The project also saved time and costs through the use of insulated precast panels in the façade. When the panels are erected, the façade will be complete – the brick is already cast into the panels, which cuts down on the time of enclosure.
The use of state-of-the-art technology has also translated into cost savings for the project. The Balfour Beatty | McCarthy team has maximized the use of Building Information Modeling (BIM) tools and mobile apps in the field, including AutoDesk BIM 360 Field and prefabrication techniques to help facilitate collaboration and coordination of all project aspects during design and construction while improving decision-making and expediting progress.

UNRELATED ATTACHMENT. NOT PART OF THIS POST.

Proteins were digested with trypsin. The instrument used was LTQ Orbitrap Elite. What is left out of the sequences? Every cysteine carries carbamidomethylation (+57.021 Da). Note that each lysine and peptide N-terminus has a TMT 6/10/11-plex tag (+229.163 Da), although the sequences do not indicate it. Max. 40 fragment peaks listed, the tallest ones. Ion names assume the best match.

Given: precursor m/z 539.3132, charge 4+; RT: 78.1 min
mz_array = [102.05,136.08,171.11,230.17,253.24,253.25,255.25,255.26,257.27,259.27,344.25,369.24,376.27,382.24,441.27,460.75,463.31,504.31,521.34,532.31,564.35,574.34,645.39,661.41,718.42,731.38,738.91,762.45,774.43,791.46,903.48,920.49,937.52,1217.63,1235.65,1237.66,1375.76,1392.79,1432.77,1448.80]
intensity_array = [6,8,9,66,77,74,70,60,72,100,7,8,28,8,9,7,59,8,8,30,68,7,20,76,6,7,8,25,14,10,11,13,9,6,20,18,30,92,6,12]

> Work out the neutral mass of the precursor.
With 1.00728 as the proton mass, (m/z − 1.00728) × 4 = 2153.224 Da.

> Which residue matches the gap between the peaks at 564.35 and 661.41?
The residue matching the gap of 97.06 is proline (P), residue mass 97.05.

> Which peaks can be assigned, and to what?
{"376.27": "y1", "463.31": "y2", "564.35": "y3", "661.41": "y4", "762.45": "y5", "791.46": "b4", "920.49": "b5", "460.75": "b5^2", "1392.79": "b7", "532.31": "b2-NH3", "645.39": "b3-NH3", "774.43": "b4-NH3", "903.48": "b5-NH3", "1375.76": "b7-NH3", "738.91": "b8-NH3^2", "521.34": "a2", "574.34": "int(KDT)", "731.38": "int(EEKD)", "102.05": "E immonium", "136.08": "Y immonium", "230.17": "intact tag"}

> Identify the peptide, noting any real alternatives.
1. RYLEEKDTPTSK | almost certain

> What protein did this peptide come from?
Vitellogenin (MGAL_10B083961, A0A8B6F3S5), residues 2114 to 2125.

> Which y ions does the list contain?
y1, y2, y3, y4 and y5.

The new medical center was designed to meet USGBC LEED® Gold certification requirements. Key sustainable measures include more than 30 percent reduction in energy use over ASHRAE Standard 90.1; utility use reduction of 55 percent over the existing hospital due in part to daylighting and a green, planted roof; 50 percent water reduction for irrigation use due to drought-tolerant landscaping; and 30 percent decrease in water usage for plumbing systems with high-pressure low-flow plumbing fixtures. In addition, the new facility will utilize a 100 percent dedicated outside air system, which will improve overall indoor air quality and eliminate recirculation of air within patient care areas. Other green features include Forest Stewardship Council (FSC) certified wood used on all of the doors and millwork, power metering, recycled construction materials and low-volatile organic compound paints, adhesives and sealants.